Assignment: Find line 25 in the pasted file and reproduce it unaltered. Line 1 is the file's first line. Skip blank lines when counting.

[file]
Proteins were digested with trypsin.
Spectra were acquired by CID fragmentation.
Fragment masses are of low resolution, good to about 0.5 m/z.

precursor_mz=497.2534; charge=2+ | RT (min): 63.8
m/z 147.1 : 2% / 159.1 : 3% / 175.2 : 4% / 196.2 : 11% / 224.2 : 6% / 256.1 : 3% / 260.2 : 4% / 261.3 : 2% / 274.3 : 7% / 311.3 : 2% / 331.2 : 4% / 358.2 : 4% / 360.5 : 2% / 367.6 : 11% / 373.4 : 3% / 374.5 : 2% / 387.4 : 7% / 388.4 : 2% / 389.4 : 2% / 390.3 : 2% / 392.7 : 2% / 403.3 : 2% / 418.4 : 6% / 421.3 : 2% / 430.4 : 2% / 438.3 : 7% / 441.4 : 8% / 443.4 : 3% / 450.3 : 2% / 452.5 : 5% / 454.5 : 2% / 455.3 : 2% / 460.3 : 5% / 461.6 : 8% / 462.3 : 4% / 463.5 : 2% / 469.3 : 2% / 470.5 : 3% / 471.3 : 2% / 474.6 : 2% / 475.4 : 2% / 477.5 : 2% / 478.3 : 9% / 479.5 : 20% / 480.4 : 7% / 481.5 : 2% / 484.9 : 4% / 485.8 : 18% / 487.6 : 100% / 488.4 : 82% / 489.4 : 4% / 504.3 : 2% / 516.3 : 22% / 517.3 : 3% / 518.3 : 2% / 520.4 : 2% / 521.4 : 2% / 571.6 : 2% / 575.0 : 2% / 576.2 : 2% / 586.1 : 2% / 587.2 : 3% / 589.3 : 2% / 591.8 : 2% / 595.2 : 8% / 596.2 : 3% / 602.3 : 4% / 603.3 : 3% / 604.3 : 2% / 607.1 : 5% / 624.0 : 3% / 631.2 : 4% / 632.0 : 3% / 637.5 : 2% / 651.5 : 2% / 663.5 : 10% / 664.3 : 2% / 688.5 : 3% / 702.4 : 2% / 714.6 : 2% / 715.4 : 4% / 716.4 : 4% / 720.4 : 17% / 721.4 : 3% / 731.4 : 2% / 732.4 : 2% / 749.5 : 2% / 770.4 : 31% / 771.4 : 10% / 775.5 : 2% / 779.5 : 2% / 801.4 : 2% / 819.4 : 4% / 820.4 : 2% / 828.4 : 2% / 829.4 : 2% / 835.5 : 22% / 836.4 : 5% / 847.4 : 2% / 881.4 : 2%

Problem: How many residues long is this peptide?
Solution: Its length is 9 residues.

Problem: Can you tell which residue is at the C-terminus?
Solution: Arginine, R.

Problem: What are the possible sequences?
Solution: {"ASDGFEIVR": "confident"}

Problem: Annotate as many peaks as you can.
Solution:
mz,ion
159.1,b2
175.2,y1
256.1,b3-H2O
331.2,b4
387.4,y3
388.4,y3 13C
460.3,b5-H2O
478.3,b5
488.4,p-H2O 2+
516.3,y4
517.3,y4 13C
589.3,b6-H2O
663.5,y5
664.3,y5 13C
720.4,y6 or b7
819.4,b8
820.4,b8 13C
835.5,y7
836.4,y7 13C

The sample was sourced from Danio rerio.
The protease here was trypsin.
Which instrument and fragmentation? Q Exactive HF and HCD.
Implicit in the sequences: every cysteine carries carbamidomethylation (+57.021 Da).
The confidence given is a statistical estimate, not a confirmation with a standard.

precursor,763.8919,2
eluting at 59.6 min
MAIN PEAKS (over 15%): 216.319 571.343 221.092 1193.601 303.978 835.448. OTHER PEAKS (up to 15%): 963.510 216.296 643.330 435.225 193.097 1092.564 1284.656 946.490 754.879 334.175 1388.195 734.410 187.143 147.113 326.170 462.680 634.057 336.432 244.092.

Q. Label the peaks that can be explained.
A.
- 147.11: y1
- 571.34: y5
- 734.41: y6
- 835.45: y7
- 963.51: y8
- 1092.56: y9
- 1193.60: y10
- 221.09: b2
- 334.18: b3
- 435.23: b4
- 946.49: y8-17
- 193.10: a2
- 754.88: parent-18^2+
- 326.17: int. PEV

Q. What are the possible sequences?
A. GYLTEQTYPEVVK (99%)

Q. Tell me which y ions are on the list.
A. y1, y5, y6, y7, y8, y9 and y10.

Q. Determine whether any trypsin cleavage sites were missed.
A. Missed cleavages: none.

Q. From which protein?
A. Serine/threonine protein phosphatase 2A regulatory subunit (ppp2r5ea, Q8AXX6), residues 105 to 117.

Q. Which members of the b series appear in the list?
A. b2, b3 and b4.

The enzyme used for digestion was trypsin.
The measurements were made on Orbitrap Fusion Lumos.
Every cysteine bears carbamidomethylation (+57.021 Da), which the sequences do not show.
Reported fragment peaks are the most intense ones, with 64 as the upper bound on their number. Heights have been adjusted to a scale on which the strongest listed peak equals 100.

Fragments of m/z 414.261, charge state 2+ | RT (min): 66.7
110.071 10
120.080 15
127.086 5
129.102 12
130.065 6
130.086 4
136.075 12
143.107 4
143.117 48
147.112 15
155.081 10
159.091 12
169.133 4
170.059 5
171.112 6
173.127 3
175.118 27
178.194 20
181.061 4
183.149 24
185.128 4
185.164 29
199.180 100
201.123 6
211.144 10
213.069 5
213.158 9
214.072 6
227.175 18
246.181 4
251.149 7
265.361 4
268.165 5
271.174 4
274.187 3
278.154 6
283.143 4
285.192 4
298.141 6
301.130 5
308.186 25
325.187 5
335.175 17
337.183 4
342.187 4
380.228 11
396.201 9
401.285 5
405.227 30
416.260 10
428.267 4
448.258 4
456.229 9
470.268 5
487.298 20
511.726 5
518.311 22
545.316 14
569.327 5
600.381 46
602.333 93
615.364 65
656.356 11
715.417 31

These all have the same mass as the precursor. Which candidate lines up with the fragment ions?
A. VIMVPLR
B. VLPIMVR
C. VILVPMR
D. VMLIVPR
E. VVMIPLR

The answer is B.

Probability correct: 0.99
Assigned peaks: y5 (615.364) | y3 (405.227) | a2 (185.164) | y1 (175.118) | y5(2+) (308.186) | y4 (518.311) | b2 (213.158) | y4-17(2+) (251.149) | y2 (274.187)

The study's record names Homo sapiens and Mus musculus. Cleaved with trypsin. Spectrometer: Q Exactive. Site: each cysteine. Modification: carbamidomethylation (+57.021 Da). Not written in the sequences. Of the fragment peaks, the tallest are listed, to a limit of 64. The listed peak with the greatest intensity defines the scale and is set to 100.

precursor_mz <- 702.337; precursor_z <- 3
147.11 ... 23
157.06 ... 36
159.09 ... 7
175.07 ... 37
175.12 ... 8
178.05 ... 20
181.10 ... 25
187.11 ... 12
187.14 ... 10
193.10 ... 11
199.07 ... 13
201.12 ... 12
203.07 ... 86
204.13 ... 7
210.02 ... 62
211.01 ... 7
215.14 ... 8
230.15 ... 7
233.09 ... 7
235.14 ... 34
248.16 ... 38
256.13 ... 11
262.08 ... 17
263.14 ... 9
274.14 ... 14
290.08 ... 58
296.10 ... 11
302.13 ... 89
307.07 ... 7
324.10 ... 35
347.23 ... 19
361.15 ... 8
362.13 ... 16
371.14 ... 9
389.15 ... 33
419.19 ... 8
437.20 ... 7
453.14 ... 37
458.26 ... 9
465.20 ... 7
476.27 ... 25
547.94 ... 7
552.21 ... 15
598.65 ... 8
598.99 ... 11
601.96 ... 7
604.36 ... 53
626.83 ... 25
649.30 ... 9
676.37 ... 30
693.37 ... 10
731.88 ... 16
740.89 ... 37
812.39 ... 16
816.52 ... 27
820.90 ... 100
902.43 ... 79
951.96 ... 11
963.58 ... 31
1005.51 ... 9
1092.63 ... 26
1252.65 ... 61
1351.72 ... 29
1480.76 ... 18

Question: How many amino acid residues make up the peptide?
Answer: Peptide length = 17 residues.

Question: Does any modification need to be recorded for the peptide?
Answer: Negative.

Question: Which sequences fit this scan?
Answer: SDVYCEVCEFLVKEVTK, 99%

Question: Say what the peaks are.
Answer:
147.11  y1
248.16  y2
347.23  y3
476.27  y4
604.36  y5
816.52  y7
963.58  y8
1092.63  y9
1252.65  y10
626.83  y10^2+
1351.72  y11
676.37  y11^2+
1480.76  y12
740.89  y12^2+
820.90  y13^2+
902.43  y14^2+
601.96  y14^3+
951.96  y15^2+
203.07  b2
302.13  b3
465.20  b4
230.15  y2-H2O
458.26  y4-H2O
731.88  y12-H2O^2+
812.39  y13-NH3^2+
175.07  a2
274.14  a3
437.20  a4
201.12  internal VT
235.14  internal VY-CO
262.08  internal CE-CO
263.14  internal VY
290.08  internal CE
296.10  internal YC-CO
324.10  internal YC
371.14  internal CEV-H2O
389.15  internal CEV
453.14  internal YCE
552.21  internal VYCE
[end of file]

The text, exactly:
517.3,y4 13C